Thursday 20 September 2012 by Jonathan Rayner
Who? Anna Thwaites, 33, solicitor at London firm Hodge Jones & Allen.
Why is she in the news? Acted for 30 of 182 cyclists arrested on public order charges on the eve of the 2012 Olympic Games in London. The cyclists, members of the Critical Mass group which holds monthly protest rides, were arrested on the edge of the Olympic Park while the opening ceremony was taking place. They say they were deprived of food and water for hours. Bail conditions included bans from the Olympic Park and having cycles confiscated until the games were finished.
All 30 of Thwaites' clients have now been told they face no further action. The Metropolitan Police said the 182 had been held on suspicion of breaching conditions imposed under section 12 of the Public Order Act.
Thoughts on the case: 'The police arrested 182 cyclists and have now said they will be taking no further action against all but 16 of them.
'The whole sorry affair seems to have been a case of an over-zealous police reaction to the general paranoia around the build-up to the Olympic Games.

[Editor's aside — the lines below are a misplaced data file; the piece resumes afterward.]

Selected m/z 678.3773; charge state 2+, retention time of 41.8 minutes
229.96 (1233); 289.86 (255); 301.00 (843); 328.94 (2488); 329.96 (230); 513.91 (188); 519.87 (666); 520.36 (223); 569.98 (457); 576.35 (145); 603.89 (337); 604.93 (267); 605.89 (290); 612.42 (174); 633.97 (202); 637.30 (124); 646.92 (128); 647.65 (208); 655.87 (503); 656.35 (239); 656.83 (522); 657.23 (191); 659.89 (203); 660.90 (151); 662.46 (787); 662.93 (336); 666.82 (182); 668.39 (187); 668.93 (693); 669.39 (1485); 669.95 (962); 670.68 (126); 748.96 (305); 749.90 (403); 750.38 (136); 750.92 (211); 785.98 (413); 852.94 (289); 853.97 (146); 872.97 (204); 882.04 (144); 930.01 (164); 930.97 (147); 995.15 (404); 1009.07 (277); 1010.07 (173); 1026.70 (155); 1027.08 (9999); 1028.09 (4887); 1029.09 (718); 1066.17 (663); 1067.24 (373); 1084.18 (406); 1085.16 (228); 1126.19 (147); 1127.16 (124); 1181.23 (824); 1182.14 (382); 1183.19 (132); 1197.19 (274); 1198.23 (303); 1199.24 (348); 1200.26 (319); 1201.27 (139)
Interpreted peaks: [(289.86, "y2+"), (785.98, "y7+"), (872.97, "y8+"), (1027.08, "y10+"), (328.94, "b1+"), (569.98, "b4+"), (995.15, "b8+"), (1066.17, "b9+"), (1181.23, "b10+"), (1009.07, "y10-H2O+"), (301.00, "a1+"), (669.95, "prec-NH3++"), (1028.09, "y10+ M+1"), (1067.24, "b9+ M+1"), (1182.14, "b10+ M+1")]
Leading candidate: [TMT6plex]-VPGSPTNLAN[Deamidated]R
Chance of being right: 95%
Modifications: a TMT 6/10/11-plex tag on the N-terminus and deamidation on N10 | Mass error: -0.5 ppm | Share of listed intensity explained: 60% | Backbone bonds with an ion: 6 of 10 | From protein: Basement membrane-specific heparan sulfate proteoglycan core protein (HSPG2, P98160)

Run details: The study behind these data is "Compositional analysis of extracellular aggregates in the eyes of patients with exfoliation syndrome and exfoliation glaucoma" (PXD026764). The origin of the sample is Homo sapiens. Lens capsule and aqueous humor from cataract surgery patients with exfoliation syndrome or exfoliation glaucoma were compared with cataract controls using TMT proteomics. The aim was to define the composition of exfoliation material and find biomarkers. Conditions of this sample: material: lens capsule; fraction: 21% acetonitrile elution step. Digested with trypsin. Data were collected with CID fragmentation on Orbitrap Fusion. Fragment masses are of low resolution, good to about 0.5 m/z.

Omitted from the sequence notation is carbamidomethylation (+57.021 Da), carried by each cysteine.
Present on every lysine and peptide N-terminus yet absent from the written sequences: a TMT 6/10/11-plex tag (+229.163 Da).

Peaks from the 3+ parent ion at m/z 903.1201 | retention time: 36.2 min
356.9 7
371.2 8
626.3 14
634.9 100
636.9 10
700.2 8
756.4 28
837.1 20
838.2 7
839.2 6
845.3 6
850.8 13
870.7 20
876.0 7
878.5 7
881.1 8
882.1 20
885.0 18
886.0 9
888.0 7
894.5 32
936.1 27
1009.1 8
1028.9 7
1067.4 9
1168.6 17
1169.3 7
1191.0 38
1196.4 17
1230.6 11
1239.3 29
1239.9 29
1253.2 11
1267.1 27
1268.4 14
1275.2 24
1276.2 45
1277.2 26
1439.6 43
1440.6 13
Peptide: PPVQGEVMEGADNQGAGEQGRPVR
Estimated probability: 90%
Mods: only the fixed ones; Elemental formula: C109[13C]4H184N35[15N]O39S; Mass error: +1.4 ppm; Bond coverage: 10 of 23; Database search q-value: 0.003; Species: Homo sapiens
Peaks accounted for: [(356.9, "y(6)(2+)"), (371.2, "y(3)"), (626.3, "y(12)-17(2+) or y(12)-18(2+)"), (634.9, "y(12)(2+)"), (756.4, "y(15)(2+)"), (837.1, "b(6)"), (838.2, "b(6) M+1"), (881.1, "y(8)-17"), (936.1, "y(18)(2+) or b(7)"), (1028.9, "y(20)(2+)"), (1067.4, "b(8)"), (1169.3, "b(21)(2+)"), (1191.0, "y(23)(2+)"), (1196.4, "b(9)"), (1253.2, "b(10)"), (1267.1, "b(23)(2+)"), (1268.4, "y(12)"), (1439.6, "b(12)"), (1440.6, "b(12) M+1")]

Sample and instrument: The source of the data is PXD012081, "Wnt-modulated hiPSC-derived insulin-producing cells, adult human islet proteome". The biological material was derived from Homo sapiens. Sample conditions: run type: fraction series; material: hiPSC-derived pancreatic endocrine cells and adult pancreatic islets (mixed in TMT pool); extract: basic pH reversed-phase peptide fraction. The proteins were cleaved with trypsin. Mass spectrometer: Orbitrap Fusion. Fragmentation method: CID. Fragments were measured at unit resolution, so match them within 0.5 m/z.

'We consider there are potential civil claims for compensation against the police following the mistreatment of our clients and will be taking this further.'
Why become a lawyer? 'To defend people against the actions of the state, something that is even more important now that the Jackson reforms and changes to legal aid will confine access to the courts to the very rich or very poor.'
Career high: 'Represented a family whose son died in prison of an asthma attack. The coroner said the death was preventable and referred the matter to the director of public prosecutions (DPP).'
Career low: 'The same case as the career high, when the DPP decided not to pursue a criminal investigation.'